I’m two weeks away from undergoing PRK (Photorefractive keratectomy) and after fielding incoming questions from my vision enhance friends and colleagues, I’ve started to seriously consider whether undergoing eye surgery is worth the risk.
Until attending an initial consultation at LASIK MD, I had no idea what PRK meant. Nowadays, PRK is used primarily as an alternative for candidates, like myself, who are unable to undergo LASIK for a variety of reasons. Still considered the safer of the two surgeries, PRK involves a more painful recovery which dissuades many potential candidates. I was, in fact, one of those candidates. When I attended my first consultation in 2011, I was told that my corneas were too thin and that, unfortunately, I was not a candidate for LASIK eye correction. I was devastated. I had been mustering the courage to undergo any type of eye correction and suddenly I was faced with an option that sounded extremely painful and much more expensive.
It wasn’t just a little bit of pain that made me shy away from the thought of undergoing PRK. As it turned out, the doctor who presented me with the results of my eye tests had recently endured the procedure. I have since been told that women tend to handle the pain better than men who have undergone the surgery, but when I heard what this doctor had to say, you could have heard my jaw hit the concrete floor. This spokesman for LASIK MD didn’t just confirm agonizing pain. His testimony was along the lines of: “It was 3 days of absolute hell. I shut myself in a dark room drugged up on Tylenol 3s but even those weren’t strong enough. I have never been in such unbearable pain in my entire life. Ever.” Um… thanks? Needless to say, I was a bit taken aback by the honesty of he should be most modest about what to expect and decided to return home and think things over.
A year later, after having done some research on my own and prepping myself for the recovery that will follow, I walked back in for my second consultation. After meeting with the doctors again and discussing the pros and cons of PRK, I’ve scheduled the surgery for two weeks from today and am planning on taking a solid 3 days to recover. Unfortunately, the recovery time varies so much that I could be out of commission for days, weeks, even months! From blurry vision to halos by night (which are the least of my concerns), I have no way of gauging when I’ll be back on my feet… or online! As an active individual who likes to move around, not knowing when I’ll be able to drive my car or keep my balance as I try to run through the woods is a bit disconcerting.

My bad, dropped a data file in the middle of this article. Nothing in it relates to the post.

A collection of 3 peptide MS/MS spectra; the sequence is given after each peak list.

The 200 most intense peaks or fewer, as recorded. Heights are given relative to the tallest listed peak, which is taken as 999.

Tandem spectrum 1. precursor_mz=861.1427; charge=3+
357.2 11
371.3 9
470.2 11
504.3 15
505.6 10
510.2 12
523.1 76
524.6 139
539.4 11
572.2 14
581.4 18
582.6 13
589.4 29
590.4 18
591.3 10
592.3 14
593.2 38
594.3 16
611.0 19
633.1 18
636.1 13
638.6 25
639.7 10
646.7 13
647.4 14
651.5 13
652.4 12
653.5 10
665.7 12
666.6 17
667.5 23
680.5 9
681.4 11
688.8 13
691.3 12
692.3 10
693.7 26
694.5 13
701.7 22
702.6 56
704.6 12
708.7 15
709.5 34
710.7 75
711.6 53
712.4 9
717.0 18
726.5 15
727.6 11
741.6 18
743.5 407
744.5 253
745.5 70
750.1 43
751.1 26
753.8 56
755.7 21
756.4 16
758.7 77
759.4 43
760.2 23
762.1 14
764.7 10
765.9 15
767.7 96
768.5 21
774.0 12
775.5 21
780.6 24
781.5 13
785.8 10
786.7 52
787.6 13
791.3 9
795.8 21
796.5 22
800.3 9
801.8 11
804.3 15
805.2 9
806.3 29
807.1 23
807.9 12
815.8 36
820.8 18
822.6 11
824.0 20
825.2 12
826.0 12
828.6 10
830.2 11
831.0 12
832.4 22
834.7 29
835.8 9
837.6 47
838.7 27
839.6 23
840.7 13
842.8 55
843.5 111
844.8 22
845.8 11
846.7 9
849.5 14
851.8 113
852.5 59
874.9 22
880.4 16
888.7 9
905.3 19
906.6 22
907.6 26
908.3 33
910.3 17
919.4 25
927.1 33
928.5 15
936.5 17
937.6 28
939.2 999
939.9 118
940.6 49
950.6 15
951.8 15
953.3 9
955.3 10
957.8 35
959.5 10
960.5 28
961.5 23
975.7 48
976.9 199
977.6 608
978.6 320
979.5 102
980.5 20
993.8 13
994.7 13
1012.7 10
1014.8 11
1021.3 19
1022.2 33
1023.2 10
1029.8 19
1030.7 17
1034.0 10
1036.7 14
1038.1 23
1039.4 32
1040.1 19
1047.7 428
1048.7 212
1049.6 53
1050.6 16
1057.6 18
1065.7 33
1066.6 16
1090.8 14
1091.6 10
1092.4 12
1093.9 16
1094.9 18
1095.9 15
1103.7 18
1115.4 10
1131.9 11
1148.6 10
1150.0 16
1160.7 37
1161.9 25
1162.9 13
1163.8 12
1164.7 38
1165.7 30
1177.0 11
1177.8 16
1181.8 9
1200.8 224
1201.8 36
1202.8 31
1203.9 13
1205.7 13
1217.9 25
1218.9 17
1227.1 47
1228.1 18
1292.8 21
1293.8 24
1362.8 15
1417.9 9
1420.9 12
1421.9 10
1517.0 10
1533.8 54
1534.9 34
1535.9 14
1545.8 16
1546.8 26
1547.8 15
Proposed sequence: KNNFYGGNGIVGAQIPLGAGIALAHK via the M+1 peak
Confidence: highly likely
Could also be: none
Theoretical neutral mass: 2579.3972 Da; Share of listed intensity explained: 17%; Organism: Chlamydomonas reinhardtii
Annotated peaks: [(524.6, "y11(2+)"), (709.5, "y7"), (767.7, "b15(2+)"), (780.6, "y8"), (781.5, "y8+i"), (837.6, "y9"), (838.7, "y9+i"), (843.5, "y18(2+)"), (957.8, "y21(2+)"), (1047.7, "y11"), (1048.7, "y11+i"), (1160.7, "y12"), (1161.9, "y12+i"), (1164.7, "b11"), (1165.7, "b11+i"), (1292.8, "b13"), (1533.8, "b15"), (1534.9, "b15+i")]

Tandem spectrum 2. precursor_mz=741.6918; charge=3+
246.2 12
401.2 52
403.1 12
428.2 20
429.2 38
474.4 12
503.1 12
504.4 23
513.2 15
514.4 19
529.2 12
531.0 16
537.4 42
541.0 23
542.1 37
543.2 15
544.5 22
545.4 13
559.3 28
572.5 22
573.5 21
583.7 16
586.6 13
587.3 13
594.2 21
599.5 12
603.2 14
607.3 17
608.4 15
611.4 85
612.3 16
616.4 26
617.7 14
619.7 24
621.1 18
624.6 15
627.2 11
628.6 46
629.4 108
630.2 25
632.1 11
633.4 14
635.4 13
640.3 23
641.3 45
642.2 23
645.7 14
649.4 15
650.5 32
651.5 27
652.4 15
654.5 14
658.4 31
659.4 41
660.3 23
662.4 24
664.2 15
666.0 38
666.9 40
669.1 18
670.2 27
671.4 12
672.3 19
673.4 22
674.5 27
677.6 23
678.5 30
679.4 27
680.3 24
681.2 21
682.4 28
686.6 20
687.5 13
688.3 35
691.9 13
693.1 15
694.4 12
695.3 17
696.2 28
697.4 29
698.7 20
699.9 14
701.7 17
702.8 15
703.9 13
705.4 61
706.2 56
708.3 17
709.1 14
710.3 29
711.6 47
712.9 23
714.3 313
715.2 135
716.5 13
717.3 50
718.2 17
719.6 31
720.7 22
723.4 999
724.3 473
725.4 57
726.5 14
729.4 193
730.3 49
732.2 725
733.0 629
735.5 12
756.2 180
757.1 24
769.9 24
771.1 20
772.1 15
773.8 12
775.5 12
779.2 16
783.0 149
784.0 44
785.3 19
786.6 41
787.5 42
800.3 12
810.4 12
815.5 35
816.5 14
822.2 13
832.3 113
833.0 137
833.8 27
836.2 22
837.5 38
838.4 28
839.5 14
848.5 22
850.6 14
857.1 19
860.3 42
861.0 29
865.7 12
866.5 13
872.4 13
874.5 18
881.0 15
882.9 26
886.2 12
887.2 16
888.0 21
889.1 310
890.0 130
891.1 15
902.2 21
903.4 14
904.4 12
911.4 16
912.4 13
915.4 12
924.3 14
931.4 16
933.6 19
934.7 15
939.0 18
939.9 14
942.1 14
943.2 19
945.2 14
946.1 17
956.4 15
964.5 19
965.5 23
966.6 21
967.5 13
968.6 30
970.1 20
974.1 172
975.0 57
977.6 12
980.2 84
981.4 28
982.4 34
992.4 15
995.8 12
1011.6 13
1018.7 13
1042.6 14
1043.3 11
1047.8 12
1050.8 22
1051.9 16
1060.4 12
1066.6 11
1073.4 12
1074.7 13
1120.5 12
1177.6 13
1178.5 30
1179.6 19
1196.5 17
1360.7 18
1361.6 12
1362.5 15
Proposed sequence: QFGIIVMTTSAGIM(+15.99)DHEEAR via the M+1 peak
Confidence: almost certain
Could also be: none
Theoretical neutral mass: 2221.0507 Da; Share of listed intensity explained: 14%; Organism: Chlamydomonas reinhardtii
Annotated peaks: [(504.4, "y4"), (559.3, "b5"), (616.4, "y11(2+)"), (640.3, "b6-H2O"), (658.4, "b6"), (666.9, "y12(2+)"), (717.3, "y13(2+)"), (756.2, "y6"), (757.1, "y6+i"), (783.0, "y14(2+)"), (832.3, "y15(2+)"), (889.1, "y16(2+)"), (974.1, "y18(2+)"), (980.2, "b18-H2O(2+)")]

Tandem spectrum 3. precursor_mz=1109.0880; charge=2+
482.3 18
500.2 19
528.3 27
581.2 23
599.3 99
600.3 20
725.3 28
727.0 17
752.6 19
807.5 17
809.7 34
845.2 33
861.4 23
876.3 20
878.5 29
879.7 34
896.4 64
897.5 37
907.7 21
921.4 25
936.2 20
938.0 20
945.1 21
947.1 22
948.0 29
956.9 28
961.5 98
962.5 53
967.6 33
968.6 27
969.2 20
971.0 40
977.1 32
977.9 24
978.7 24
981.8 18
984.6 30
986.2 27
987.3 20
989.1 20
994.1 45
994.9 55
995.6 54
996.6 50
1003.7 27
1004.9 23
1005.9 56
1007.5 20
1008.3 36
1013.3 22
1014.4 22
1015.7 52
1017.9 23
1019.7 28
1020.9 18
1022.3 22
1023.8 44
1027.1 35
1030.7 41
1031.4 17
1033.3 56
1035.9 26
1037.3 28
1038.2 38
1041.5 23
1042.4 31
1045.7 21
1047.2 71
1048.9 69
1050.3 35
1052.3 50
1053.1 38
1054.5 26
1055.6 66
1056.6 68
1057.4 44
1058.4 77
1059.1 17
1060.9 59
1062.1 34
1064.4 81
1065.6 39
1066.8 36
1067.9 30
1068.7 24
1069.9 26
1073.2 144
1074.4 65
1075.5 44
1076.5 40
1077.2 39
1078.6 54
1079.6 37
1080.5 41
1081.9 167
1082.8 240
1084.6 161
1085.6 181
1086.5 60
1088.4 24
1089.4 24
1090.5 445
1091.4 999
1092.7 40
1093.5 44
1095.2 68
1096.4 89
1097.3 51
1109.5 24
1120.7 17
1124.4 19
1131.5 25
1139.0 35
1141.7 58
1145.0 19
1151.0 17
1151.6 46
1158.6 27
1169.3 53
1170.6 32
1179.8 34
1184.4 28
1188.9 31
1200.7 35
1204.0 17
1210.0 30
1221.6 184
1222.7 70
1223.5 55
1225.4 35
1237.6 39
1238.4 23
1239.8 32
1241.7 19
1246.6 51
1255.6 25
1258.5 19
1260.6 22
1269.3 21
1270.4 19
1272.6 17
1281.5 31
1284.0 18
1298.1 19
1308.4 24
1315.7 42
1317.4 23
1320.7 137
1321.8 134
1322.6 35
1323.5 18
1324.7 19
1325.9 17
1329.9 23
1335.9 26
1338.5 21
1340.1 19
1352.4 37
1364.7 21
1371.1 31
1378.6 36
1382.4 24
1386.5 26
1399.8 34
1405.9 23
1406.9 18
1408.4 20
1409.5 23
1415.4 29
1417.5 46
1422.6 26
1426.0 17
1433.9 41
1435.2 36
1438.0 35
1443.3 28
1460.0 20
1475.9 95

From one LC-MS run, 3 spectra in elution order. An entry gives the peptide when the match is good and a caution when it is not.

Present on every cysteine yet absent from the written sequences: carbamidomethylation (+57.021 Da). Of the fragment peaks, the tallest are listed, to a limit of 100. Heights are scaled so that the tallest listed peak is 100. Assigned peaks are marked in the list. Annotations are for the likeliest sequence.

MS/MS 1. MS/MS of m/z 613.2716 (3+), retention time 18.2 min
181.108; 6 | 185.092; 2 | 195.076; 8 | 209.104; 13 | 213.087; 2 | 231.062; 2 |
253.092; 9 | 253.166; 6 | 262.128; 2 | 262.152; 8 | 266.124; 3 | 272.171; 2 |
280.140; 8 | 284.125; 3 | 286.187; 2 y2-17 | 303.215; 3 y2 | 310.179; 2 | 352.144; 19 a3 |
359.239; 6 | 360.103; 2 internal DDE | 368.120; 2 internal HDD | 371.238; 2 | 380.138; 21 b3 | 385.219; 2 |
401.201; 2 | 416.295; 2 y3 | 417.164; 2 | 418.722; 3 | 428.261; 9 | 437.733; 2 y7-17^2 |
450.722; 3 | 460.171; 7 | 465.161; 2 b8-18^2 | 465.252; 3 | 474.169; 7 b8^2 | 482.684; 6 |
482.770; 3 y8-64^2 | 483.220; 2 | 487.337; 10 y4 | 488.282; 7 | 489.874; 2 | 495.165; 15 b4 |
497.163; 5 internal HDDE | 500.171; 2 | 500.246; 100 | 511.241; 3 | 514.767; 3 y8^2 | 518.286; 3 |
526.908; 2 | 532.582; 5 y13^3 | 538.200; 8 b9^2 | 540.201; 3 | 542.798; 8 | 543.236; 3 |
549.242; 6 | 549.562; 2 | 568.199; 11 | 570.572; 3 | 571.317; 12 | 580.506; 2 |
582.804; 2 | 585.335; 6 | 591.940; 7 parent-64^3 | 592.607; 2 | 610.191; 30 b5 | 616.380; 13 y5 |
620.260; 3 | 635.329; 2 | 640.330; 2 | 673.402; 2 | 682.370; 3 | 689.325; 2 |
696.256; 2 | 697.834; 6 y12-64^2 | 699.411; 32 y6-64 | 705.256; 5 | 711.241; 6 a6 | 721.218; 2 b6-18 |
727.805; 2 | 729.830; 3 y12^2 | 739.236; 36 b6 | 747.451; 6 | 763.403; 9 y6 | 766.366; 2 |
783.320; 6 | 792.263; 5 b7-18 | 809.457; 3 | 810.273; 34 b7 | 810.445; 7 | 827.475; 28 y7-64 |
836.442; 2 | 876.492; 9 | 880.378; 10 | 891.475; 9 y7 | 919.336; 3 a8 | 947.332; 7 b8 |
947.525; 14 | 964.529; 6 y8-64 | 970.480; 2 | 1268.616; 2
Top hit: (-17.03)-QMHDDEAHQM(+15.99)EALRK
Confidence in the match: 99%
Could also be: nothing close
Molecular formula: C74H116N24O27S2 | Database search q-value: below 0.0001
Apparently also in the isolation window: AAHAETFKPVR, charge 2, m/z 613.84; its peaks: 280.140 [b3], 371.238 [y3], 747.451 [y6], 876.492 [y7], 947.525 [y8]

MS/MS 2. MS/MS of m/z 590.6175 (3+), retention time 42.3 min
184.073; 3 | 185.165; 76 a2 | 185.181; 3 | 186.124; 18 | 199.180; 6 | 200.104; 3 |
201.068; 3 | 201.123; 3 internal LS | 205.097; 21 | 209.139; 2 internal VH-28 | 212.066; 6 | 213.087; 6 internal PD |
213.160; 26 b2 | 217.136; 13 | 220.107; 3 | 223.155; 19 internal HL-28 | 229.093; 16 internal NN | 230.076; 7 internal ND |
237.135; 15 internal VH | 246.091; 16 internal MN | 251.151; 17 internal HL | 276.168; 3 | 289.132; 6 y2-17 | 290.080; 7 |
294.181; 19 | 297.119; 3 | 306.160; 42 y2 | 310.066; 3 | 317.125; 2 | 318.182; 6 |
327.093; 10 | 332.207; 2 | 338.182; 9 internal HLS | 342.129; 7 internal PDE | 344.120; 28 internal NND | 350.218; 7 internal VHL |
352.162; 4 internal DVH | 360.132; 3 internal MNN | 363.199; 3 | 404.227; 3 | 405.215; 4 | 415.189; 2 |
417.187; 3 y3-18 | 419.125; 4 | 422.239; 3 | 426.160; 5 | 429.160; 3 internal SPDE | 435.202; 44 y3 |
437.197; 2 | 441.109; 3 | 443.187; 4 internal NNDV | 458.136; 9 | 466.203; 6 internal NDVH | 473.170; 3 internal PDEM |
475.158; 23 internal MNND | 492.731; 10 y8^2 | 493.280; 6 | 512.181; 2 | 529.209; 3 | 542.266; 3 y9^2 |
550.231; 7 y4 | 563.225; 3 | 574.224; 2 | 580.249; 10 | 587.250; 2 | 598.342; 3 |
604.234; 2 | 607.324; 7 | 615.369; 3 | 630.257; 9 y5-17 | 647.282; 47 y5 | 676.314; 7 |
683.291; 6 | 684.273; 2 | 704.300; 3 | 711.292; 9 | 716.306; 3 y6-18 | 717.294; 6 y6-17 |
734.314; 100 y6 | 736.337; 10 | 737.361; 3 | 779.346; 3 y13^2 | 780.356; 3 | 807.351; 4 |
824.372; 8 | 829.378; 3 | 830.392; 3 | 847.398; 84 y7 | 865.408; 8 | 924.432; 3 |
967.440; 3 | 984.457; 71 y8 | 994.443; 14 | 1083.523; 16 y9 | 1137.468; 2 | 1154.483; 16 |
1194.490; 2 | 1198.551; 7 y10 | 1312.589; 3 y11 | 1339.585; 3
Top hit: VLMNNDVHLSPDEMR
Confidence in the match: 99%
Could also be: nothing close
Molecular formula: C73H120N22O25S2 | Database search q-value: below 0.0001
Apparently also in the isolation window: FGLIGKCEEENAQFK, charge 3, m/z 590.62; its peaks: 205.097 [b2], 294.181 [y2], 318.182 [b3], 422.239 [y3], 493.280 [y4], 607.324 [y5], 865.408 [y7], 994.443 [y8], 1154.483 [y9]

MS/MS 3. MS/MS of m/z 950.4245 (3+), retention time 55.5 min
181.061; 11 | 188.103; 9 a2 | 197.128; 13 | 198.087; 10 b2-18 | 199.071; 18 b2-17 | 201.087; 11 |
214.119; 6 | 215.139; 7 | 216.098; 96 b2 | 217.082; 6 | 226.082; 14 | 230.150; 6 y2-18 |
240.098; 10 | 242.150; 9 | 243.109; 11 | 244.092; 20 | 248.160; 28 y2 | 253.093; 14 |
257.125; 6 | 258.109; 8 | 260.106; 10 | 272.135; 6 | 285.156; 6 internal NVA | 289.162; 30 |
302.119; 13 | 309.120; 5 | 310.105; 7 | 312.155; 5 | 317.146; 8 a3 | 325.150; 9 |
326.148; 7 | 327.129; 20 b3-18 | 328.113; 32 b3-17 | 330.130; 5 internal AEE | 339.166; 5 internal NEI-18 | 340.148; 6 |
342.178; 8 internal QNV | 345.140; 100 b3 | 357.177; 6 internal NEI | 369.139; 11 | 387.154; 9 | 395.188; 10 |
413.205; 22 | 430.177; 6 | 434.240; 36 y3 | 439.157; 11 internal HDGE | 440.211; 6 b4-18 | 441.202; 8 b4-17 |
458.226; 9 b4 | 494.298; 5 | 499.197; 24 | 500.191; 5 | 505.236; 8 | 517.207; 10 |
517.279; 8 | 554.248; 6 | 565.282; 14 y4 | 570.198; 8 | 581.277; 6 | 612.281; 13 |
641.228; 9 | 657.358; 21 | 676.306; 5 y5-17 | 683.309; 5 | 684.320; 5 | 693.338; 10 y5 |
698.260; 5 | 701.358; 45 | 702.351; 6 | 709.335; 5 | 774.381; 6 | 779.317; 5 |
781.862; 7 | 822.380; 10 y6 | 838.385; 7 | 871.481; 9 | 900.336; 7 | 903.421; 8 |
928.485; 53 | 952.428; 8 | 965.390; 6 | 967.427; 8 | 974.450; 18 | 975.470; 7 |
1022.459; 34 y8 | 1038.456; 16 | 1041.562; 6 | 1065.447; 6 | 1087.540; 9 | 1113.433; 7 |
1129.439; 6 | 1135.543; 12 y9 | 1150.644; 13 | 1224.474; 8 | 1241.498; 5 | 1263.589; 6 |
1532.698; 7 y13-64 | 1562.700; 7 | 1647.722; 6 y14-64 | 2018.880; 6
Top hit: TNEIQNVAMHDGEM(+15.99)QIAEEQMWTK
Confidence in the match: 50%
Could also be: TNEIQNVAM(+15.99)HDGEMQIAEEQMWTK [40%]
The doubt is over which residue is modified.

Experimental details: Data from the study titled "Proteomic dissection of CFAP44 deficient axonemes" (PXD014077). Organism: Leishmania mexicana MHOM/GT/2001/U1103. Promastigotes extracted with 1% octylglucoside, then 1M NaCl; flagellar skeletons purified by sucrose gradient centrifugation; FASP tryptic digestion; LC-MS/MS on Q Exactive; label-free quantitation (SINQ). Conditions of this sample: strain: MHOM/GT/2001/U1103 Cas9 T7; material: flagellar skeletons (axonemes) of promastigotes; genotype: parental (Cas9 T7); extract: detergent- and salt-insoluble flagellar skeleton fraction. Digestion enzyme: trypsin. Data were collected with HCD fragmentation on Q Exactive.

On the other hand, that is why I am choosing to undergo surgery in the first place. Having started wearing glasses on a permanent basis during my undergraduate studies, I am still not use to having my eyes constantly framed by a thick rim and a lens that needs to be cleaned umpteen times a day. Contacts you say? Yes, that does sound like the obvious solution, if only I didn’t suffer from headaches and dry eyes every time I put them in. Now that I no longer play soccer and have to worry about my glasses impairing my performance, I find myself less and less willing to exchange frames for contacts when it comes to going to the gym or getting dressed up for a night on the town.
Consequently, I am now the girl with glasses. It doesn’t sound like a big deal and admittedly, it is a relatively superficial reason for undergoing the knife, but imagine being six feet tall and then one day you wake up and you’re 4 feet short! In the blink of an eye, you are being perceived in a completely different way by those you’ve known for years and even you don’t recognize the person staring back in the mirror. The worst for me is flipping through the hundreds of pictures that remind me of the me I was before. As someone who didn’t go through formative years wearing glasses, I find it hard to resist an opportunity that may help me find my way back.
I can’t wait to be able to wake up and see the every contour of my husbands handsome smile, or walk indoors on a winter day without fogging up. But I’m nervous. Wouldn’t you be? They are my eyes after all. The eyes through which I see the beauty of the world and through which I witness moments that bring me extreme happiness and painful sorrow. If that were jeopardized, I would have no one else to blame but myself. Such is the overwhelming opinion of those around me with 20/20 vision. For them, undergoing surgery for convenience sake is crazy. Despite the fact that there is no record of PRK resulting in blindness, there is a always a risk that something goes wrong and you are left with impaired vision or have to wear glasses, just like before.
For me, the benefits and potential freedom from glasses and contact lenses outweigh the risk. I want to be able to run after my kids without them pulling after my glasses. I want to be able to go for a run and not have to worry about pushing my sweaty glasses further up my nose. I want to see the world as I am used to seeing the world, and more importantly, I want the world to see the me I am: the me who likes to run and dive head first into the ocean without having to wonder if there is something lurking below me that I can’t see because I left my glasses on the beach. That’s the me I know and while I’m shaking on the inside, I’ve never been more ready for anything in my life.
For a more detailed definition of PRK vs LASIK, visit allaboutvision.com.